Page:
The A17 Bionic chip initially used in the iPhone 15 Pro and iPhone 15 Pro Max later this year will fundamentally differ from a version of the same chip set to be manufactured in 2024, a new rumor claims.
The A17 Bionic is expected to be Apple’s first chip manufactured with a 3nm fabrication process, resulting in major performance and efficiency improvements over the 5nm technique used for the A14, A15, and A16 chips. The initial version of the A17 Bionic chip will reportedly be manufactured using TSMC’s N3B process, but Apple is planning to switch the A17 over to N3E sometime next year. The move is said to be a cost-cutting measure that could come at the expense of reduced efficiency.
N3B is TSMC’s original 3nm node created in partnership with Apple. N3E, on the other hand, is the simpler, more accessible node that most other TSMC clients will use. N3E has fewer EUV layers and lower transistor density than N3B, resulting in efficiency tradeoffs, but the process can provide better performance. N3B has also been ready for mass production for some time longer than N3E, but it has much lower yield.
N3B was effectively designed as a trial node and is not compatible with TSMC’s successor processes including N3P, N3X, and N3S, meaning that Apple will need to redesign its future chips to take advantage of TSMC’s advancements. Apple was originally believed to be planning to use the N3B for the A16 Bionic chip, but had to revert to N4 because it was not ready in time. It may be the case that Apple is using the N3B CPU and GPU core design originally designed for the A16 Bionic for the initial A17 chips, before switching to the original A17 designs with N3E later in 2024. This architecture will presumably be iterated on through TSMC’s successor nodes for chips like the “A18” and “A19.”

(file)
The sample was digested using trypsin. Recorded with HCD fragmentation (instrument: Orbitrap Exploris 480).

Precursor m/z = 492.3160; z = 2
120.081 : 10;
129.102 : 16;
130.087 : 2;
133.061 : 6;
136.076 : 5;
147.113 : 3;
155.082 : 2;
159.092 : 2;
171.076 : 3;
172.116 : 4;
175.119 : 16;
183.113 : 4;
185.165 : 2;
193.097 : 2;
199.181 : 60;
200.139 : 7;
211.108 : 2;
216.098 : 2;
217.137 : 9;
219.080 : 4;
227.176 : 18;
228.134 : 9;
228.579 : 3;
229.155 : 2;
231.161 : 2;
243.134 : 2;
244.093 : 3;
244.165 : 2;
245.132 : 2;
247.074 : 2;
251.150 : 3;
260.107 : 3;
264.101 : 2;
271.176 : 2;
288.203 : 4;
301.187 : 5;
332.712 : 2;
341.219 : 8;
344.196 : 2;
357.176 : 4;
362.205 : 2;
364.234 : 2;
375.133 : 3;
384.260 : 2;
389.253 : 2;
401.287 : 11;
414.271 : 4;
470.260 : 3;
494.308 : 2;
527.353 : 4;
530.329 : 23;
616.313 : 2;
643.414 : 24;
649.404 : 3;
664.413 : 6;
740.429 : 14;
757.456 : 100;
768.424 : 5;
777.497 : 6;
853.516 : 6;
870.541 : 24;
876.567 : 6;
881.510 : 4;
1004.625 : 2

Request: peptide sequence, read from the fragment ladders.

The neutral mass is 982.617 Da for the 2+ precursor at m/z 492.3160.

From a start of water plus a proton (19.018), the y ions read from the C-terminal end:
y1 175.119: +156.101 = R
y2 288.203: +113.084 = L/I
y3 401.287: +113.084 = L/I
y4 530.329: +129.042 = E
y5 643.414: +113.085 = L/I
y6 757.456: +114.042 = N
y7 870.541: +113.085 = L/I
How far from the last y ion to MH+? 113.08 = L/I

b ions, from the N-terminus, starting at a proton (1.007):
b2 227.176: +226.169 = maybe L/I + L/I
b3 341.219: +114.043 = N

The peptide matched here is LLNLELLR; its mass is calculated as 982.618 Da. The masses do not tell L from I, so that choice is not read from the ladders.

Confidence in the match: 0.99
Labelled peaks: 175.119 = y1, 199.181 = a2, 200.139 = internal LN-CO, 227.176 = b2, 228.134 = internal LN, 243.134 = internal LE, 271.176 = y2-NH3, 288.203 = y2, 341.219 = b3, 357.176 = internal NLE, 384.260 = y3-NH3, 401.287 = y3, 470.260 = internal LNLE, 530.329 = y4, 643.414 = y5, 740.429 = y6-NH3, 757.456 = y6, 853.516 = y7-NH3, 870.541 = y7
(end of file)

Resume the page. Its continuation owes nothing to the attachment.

It seems highly unlikely that Apple would make such a drastic change to the A17 Bionic during the product cycle of the iPhone 15 Pro and iPhone 15 Pro Max, so the N3E version of the chip may instead be destined for next year’s standard iPhone 16 and iPhone 16 Plus models. The A15 Bionic chip in the iPhone 14 and iPhone 14 Plus is a higher binned variant with one additional GPU core than the A15 used in the iPhone 13 and iPhone 13 mini, so some cross-generational differences despite outwardly featuring the same chip would not be unheard of.
The rumor comes from a Weibo user who claims to be an integrated circuit expert with 25 years of experience working on Intel’s Pentium processors. Earlier this year, they were first to claim that the iPhone 15 and iPhone 15 Pro’s USB-C port and accompanying charging cables will feature a Lightning-like authenticator chip, potentially limiting their functionality with Apple-unapproved accessories — a rumor that went on to be corroborated by more established sources.